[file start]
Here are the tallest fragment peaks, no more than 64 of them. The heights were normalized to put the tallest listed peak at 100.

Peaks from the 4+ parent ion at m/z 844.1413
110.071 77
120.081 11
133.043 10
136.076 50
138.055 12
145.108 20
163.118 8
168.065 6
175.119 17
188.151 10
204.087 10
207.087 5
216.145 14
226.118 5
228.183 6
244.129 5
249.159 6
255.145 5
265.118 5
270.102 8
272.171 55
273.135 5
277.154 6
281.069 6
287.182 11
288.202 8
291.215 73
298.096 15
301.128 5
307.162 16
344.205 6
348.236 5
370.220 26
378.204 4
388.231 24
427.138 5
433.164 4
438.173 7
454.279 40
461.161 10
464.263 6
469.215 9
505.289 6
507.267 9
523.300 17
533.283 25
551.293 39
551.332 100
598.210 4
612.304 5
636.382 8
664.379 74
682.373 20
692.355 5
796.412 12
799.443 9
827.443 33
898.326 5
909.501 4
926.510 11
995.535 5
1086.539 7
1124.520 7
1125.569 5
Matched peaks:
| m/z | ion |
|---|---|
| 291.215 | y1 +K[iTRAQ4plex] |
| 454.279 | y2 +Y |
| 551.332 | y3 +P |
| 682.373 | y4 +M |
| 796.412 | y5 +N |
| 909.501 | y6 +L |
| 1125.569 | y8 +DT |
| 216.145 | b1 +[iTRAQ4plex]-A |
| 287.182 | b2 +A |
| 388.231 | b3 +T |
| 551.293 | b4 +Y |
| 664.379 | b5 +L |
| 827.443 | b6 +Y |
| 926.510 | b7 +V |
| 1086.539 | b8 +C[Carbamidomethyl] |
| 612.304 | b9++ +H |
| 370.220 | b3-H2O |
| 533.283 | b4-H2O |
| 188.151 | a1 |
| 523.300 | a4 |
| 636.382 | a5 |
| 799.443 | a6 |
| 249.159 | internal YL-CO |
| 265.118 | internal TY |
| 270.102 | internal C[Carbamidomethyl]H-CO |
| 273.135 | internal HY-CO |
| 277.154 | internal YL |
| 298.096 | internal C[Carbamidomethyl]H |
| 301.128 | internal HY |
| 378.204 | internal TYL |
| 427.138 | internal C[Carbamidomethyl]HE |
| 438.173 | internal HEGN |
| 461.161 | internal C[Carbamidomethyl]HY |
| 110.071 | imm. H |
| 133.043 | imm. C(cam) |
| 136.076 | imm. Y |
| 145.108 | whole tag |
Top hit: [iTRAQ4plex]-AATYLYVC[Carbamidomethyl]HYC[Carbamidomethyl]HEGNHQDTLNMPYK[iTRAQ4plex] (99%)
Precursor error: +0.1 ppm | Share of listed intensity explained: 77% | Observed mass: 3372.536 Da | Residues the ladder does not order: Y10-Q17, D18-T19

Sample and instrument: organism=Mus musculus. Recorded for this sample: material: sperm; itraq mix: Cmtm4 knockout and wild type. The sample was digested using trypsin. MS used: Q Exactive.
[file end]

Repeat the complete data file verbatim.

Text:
Here are the tallest fragment peaks, no more than 64 of them. The heights were normalized to put the tallest listed peak at 100.

Peaks from the 4+ parent ion at m/z 844.1413
110.071 77
120.081 11
133.043 10
136.076 50
138.055 12
145.108 20
163.118 8
168.065 6
175.119 17
188.151 10
204.087 10
207.087 5
216.145 14
226.118 5
228.183 6
244.129 5
249.159 6
255.145 5
265.118 5
270.102 8
272.171 55
273.135 5
277.154 6
281.069 6
287.182 11
288.202 8
291.215 73
298.096 15
301.128 5
307.162 16
344.205 6
348.236 5
370.220 26
378.204 4
388.231 24
427.138 5
433.164 4
438.173 7
454.279 40
461.161 10
464.263 6
469.215 9
505.289 6
507.267 9
523.300 17
533.283 25
551.293 39
551.332 100
598.210 4
612.304 5
636.382 8
664.379 74
682.373 20
692.355 5
796.412 12
799.443 9
827.443 33
898.326 5
909.501 4
926.510 11
995.535 5
1086.539 7
1124.520 7
1125.569 5
Matched peaks:
| m/z | ion |
|---|---|
| 291.215 | y1 +K[iTRAQ4plex] |
| 454.279 | y2 +Y |
| 551.332 | y3 +P |
| 682.373 | y4 +M |
| 796.412 | y5 +N |
| 909.501 | y6 +L |
| 1125.569 | y8 +DT |
| 216.145 | b1 +[iTRAQ4plex]-A |
| 287.182 | b2 +A |
| 388.231 | b3 +T |
| 551.293 | b4 +Y |
| 664.379 | b5 +L |
| 827.443 | b6 +Y |
| 926.510 | b7 +V |
| 1086.539 | b8 +C[Carbamidomethyl] |
| 612.304 | b9++ +H |
| 370.220 | b3-H2O |
| 533.283 | b4-H2O |
| 188.151 | a1 |
| 523.300 | a4 |
| 636.382 | a5 |
| 799.443 | a6 |
| 249.159 | internal YL-CO |
| 265.118 | internal TY |
| 270.102 | internal C[Carbamidomethyl]H-CO |
| 273.135 | internal HY-CO |
| 277.154 | internal YL |
| 298.096 | internal C[Carbamidomethyl]H |
| 301.128 | internal HY |
| 378.204 | internal TYL |
| 427.138 | internal C[Carbamidomethyl]HE |
| 438.173 | internal HEGN |
| 461.161 | internal C[Carbamidomethyl]HY |
| 110.071 | imm. H |
| 133.043 | imm. C(cam) |
| 136.076 | imm. Y |
| 145.108 | whole tag |
Top hit: [iTRAQ4plex]-AATYLYVC[Carbamidomethyl]HYC[Carbamidomethyl]HEGNHQDTLNMPYK[iTRAQ4plex] (99%)
Precursor error: +0.1 ppm | Share of listed intensity explained: 77% | Observed mass: 3372.536 Da | Residues the ladder does not order: Y10-Q17, D18-T19

Sample and instrument: organism=Mus musculus. Recorded for this sample: material: sperm; itraq mix: Cmtm4 knockout and wild type. The sample was digested using trypsin. MS used: Q Exactive.